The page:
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Re: Caregiving During and After Surgery
« Reply #6 on: April 13, 2009, 01:45:16 pm »
thanks Jan.. working on it :) xoxox
"Gentlemen, I wash my hands of this weirdness", Capt Jack Sparrow - Davy Jones Locker, "Pirates of the Carribbean - At World's End"

mimoore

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Re: Caregiving During and After Surgery
« Reply #7 on: April 13, 2009, 02:20:08 pm »
Great post Chris.
I too was asleep and dreaming during surgery.  ::)
I made gift bags for my family and friends with things to do and eat while I was in surgery (12 hrs). I also tucked a card in each bag telling them how important they are to me. I have been told the wait is the worst. My husband often says it was the longest and worst day of his life. He explained that his emotions were right on the surface and when they received updates they all cried - good tears. I think he thanked  the surgeon and god a thousand times that day.
After surgery while I was in ICU I asked my family to talk to me while I was sleeping. If I couldn't respond I know my subconcious was taking in the love. I also feel that it is important to talk it helps you sort out your feelings. I was kissed a hundred times and their love saw me through this. They supported each other.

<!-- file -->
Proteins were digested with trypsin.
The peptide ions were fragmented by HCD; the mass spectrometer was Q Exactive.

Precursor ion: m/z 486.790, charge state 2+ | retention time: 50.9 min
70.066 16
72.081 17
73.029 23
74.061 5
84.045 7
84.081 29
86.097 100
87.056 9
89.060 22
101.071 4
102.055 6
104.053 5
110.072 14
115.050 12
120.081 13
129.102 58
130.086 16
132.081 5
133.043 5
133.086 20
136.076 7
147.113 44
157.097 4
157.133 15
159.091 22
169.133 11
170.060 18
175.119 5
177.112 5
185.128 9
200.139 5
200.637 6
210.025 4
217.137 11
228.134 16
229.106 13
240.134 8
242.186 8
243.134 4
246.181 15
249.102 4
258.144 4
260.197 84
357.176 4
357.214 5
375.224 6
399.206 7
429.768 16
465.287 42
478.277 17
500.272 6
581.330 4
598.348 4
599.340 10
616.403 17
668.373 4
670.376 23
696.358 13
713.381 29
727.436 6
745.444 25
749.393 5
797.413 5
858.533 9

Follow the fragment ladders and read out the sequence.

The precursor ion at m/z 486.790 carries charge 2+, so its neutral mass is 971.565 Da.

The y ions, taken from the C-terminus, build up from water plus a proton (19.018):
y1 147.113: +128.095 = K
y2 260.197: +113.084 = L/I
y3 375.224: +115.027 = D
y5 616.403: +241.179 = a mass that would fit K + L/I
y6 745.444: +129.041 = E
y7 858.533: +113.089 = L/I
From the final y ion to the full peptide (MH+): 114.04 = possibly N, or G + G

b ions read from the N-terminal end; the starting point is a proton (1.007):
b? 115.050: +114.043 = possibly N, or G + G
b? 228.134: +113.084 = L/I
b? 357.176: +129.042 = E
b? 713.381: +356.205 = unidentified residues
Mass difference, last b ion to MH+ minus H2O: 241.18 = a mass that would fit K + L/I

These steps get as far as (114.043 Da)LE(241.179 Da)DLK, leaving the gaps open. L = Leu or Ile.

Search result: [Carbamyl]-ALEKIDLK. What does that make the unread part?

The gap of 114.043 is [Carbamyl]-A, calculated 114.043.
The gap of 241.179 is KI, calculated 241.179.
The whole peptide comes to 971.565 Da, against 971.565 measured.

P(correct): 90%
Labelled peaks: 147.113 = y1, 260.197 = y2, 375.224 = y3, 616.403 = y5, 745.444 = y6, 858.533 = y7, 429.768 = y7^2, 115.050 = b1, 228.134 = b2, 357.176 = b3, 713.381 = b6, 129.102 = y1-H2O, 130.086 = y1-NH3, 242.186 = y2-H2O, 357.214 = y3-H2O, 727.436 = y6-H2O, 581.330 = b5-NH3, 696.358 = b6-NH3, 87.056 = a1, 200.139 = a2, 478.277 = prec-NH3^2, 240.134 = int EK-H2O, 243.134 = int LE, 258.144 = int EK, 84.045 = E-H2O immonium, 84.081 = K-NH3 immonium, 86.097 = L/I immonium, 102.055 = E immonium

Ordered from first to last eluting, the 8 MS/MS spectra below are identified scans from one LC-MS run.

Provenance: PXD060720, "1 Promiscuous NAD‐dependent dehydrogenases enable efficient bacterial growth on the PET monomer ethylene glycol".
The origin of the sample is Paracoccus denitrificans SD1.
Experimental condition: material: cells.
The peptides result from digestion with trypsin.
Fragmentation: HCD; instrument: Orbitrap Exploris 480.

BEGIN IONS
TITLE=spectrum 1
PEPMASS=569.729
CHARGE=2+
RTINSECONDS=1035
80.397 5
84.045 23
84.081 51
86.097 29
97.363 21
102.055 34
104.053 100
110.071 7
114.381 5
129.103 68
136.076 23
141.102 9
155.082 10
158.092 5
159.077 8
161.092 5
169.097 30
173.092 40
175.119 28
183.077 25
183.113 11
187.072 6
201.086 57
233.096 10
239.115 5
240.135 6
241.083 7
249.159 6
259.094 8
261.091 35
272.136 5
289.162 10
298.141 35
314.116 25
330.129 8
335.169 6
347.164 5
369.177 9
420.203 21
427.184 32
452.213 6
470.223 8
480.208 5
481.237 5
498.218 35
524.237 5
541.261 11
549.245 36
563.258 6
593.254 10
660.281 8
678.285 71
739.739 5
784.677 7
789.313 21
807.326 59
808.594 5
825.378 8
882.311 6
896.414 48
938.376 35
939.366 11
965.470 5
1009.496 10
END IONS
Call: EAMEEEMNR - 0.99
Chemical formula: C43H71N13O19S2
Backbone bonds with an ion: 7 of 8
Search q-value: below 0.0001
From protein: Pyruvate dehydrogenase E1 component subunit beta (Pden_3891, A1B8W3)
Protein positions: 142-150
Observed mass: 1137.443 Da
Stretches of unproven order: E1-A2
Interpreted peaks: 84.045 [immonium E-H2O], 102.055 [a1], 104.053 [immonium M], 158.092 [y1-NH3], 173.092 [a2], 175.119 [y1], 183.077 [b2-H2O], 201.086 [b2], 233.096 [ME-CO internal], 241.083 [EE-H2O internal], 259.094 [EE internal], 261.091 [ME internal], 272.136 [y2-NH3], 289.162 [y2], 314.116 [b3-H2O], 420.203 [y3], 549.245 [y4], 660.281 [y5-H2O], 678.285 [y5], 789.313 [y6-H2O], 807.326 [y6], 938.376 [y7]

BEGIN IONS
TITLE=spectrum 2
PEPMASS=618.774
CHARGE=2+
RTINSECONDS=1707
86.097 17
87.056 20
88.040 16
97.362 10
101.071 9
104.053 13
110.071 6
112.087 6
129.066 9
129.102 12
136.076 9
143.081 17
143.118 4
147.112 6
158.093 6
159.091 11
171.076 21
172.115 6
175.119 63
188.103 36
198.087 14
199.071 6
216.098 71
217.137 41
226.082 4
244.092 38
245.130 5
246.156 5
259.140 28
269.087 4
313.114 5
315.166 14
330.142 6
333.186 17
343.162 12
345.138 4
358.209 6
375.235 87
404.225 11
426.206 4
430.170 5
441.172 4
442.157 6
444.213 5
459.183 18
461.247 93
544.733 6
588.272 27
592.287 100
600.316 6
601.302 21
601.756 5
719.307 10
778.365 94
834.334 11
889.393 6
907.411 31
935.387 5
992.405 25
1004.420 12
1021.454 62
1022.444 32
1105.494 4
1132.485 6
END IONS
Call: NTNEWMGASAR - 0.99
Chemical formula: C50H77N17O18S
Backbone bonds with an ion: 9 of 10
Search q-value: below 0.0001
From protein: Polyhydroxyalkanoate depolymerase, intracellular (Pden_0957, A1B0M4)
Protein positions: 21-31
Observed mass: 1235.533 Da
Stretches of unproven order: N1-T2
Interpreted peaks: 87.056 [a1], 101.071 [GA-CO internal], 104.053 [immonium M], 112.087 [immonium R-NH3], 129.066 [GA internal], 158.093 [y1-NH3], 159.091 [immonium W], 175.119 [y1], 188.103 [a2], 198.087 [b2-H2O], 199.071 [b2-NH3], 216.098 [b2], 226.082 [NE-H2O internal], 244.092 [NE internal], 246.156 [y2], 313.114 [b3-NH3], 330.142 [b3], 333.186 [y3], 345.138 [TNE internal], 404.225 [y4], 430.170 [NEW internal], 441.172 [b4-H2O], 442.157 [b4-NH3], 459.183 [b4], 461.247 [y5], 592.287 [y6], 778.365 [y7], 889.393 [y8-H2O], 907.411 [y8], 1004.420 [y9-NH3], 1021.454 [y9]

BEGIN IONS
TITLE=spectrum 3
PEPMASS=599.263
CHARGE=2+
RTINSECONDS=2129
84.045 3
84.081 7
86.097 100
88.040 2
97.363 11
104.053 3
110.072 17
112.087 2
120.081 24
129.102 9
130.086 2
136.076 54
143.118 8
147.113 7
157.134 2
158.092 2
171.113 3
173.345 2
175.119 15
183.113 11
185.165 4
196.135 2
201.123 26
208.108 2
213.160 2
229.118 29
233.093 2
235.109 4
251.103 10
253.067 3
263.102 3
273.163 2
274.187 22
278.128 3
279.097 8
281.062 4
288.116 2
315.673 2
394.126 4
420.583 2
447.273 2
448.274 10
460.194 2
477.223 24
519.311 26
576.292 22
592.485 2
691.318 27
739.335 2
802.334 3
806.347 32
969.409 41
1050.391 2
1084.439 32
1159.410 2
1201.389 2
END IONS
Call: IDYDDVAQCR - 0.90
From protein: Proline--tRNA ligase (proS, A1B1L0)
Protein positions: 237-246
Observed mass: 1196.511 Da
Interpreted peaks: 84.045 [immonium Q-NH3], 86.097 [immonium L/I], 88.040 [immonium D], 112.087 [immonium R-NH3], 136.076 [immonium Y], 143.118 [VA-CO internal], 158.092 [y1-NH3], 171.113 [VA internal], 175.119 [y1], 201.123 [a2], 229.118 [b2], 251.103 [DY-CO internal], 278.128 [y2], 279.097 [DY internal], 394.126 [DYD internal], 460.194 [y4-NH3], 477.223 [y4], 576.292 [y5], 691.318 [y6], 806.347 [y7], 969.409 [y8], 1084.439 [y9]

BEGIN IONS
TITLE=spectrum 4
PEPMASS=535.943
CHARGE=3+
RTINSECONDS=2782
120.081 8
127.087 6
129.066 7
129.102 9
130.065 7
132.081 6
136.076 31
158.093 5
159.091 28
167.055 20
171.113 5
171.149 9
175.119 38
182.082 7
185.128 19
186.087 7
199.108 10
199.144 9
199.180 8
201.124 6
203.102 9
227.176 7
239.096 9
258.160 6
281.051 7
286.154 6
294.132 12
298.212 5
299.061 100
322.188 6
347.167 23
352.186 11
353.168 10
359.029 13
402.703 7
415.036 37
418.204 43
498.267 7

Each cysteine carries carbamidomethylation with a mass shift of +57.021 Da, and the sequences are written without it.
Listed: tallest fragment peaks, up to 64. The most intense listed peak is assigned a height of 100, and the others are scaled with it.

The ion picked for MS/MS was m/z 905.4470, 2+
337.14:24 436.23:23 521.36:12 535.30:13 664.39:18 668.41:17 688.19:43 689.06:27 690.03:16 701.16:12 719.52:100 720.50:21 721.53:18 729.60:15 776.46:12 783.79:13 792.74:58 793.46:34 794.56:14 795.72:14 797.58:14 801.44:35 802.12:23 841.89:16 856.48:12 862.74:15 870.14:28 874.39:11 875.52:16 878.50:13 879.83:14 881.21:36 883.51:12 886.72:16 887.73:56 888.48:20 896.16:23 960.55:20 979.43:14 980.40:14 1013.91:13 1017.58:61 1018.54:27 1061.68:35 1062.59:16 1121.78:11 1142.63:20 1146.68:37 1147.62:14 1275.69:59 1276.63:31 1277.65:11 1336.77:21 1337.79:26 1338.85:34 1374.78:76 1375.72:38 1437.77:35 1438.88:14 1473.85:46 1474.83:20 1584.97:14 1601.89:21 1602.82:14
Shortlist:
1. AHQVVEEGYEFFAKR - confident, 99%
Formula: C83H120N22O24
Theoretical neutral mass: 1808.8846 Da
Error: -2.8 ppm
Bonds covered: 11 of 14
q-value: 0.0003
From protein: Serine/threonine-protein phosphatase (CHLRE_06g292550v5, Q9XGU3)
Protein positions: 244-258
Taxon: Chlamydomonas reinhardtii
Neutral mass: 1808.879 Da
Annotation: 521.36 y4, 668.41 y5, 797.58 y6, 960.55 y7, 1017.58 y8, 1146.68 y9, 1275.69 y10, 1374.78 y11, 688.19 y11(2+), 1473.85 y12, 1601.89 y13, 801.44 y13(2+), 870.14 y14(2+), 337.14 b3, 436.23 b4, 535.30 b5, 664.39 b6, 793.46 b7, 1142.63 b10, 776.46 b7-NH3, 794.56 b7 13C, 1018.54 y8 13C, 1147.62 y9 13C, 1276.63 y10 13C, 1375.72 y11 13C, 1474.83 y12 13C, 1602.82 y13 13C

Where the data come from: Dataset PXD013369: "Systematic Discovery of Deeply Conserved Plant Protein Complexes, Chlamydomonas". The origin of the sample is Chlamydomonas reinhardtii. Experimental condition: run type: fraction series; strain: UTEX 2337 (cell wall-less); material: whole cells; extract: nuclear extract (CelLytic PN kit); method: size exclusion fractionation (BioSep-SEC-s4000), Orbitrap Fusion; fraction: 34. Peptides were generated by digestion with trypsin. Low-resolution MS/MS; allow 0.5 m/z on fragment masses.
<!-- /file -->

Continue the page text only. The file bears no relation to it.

The days following were very hard on my husband... I did not want him to leave my side... I got scared and had panic attacks. He was a trooper and held my hand constantly. If he had to run an errand he would get one of our grown daughters to stay with me or a very close friend.
Can anything really prepare you for what lies ahead?
I think as a caregiver it is important to be there, to rest, eat healthly foods and let them know how much you love them. The power of love is remarkable!
Hugs to all caregivers.
Michelle  ;D